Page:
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Fauci: Nation to experience ‘one of the worst flu seasons’

A flu vaccination is prepared at a CVS MinuteClinic pharmacy. (Joe Raedle/Getty Images News/Getty Images)

Colleen Kelleher, wtop.com

WASHINGTON – The flu season is on track to be nearly one of the worst in a decade, according to Dr. Anthony Fauci, director of the National Institute of Allergy and Infectious Diseases.

“We are in for what looks like it’s going to be one of the worst flu seasons in nine or 10 years,” Fauci told WTOP Wednesday morning.

The last time the nation saw flu rates this high was the 2003-2004 season, he says.

“That uptick that started early — which was right at the very beginning of December, end of November, and is continuing to go way up — has led now to widespread flu activity through virtually, essentially the entire country with few exceptions,” Fauci says.

Flu season typically peaks between mid-January and February. Washington-area hospitals have already been inundated with flu patients, so much so that they’ve had to increase their emergency room staffs.

While Fauci characterizes this season’s H3N2 flu strain as one that is “more severe” than other strains, he says there is some good news.

“The good news about the flu vaccine and the flu season this year is really this is a very, very good match. The effectiveness of the vaccine in protecting you relates very much to whether what is in the vaccine matches well to what is circulating throughout society,” he says.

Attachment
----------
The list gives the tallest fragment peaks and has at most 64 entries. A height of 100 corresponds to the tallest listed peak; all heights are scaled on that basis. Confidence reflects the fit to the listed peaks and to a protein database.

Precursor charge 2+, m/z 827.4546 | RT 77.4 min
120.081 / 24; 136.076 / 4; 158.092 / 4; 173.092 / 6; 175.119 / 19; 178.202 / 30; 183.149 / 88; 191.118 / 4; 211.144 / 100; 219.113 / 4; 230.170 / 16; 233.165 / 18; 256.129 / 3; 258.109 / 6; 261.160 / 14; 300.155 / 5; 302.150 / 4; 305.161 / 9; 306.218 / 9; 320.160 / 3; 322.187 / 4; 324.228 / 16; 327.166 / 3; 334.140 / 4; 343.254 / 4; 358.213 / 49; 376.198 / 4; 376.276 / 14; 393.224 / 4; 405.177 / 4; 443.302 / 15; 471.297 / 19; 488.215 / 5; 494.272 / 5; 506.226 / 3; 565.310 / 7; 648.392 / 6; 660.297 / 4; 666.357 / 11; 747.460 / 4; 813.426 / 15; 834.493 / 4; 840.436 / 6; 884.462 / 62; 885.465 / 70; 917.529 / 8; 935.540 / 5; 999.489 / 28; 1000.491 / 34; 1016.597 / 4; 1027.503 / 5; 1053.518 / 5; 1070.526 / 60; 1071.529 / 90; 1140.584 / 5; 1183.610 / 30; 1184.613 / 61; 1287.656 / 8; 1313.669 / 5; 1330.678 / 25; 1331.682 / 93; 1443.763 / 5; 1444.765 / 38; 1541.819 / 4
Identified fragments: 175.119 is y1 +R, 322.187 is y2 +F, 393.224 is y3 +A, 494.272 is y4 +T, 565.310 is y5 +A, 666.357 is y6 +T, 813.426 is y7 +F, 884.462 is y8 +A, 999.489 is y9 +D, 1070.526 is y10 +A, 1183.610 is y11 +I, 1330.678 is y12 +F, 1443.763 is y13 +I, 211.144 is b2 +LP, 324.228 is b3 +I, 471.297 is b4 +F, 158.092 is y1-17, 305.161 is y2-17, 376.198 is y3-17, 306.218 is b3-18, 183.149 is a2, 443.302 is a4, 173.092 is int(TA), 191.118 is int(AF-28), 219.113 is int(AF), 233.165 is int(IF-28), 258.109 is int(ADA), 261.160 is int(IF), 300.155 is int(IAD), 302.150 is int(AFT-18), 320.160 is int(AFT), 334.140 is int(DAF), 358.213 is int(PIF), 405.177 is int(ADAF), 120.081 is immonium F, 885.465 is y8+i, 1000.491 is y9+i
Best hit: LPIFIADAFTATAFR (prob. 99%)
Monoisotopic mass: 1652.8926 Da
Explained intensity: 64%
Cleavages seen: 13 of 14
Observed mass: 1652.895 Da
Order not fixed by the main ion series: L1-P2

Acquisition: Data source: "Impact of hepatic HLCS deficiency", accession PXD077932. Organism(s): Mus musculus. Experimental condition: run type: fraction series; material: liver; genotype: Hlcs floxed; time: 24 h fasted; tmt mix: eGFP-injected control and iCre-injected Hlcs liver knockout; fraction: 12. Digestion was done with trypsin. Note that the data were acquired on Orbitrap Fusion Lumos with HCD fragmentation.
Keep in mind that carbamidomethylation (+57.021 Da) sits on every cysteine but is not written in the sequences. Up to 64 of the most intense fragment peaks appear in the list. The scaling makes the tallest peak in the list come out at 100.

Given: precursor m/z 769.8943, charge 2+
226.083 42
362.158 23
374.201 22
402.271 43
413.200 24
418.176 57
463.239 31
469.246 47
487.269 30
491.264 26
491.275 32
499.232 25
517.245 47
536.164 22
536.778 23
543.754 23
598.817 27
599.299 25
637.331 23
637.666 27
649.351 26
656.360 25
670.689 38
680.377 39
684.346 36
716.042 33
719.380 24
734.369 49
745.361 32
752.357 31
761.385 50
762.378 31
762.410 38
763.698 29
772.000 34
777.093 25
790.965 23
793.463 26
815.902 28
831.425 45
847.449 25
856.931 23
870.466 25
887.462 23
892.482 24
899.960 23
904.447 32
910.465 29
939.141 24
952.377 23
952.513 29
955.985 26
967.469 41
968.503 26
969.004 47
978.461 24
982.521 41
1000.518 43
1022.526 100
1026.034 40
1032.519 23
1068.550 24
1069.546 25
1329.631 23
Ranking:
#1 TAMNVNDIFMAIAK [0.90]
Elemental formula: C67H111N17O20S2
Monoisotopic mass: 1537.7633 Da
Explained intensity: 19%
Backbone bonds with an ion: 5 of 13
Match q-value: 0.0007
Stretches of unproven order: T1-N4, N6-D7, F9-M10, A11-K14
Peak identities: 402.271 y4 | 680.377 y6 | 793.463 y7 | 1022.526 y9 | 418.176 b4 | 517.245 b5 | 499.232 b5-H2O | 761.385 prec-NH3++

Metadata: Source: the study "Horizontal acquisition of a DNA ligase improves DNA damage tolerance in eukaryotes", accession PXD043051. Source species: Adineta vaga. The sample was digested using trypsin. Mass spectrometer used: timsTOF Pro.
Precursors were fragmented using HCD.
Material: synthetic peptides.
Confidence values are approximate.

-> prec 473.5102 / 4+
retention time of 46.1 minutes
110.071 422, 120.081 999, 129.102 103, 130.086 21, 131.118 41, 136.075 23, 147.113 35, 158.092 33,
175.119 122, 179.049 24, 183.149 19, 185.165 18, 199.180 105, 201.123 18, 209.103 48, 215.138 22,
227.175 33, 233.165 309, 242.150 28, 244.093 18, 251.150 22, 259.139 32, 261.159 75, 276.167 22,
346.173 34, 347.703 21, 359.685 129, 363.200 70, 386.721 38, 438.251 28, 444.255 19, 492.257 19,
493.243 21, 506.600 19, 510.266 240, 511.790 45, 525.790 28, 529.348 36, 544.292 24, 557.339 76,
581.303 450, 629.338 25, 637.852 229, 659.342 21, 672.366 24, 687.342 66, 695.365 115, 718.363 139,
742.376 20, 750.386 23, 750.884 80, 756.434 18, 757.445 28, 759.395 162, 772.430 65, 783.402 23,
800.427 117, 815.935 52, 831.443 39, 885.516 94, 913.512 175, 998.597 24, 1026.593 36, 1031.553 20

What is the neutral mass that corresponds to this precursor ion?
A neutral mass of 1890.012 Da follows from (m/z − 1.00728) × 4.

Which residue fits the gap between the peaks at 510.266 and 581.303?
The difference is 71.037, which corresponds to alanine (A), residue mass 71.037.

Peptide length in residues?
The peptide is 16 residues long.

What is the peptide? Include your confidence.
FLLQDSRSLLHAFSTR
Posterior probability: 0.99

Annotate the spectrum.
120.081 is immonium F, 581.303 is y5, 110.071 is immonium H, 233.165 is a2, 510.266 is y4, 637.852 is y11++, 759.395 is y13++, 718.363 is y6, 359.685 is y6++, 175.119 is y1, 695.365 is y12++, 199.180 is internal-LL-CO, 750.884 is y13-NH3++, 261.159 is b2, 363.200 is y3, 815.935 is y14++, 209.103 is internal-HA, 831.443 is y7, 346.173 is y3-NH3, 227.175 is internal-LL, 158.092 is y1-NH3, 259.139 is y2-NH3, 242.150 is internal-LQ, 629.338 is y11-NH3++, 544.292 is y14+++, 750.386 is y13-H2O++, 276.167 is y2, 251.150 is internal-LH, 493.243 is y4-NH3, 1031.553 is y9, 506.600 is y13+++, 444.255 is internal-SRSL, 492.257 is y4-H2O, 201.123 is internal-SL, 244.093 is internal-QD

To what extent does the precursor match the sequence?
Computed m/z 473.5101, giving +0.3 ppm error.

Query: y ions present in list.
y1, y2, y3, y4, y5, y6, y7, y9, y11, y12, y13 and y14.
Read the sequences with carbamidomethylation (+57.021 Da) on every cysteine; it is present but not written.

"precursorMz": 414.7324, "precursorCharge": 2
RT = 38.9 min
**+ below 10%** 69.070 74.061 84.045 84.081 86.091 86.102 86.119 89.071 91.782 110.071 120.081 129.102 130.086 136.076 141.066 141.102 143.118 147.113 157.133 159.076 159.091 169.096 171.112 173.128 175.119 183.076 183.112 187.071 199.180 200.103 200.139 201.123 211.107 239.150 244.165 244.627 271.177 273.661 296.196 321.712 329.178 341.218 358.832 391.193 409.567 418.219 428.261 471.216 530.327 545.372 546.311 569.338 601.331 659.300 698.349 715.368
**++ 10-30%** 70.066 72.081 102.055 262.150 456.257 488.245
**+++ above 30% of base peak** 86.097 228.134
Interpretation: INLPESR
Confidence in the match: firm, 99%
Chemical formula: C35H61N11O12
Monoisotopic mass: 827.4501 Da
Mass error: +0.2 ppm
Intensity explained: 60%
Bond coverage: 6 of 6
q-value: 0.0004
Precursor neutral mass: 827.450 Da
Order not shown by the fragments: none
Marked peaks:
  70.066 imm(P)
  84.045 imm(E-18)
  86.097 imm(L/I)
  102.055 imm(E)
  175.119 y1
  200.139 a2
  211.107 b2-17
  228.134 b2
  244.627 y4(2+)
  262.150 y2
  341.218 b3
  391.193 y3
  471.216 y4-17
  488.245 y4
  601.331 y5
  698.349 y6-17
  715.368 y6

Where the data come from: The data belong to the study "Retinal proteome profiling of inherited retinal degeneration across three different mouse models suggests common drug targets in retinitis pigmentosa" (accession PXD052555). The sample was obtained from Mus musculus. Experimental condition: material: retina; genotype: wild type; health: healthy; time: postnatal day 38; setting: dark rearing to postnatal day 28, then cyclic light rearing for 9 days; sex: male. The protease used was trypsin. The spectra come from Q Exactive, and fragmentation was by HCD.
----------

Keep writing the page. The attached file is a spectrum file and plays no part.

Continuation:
“The H3N2 is very well matched to the vaccine,” he says.

Fauci says the nation has roughly 135 million doses of the flu vaccine, the highest ever.

Protection against the flu varies not only by the strains contained in the vaccine, but also by a person’s age.

“Older people have less of a protection. It’s still reasonably good. Young, healthy people have very good protection, if the match is good itself,” Fauci says.

Anyone who hasn’t gotten a flu shot yet is encouraged to do so.

With the flu, one of the things people may not realize is that it can be spread even before a person gets symptoms.

“About a day before you get symptoms you can actually start spreading it inadvertently,” Fauci says.

“The bottom line is you really can’t predict because the one thing about flu is it is unpredictable.”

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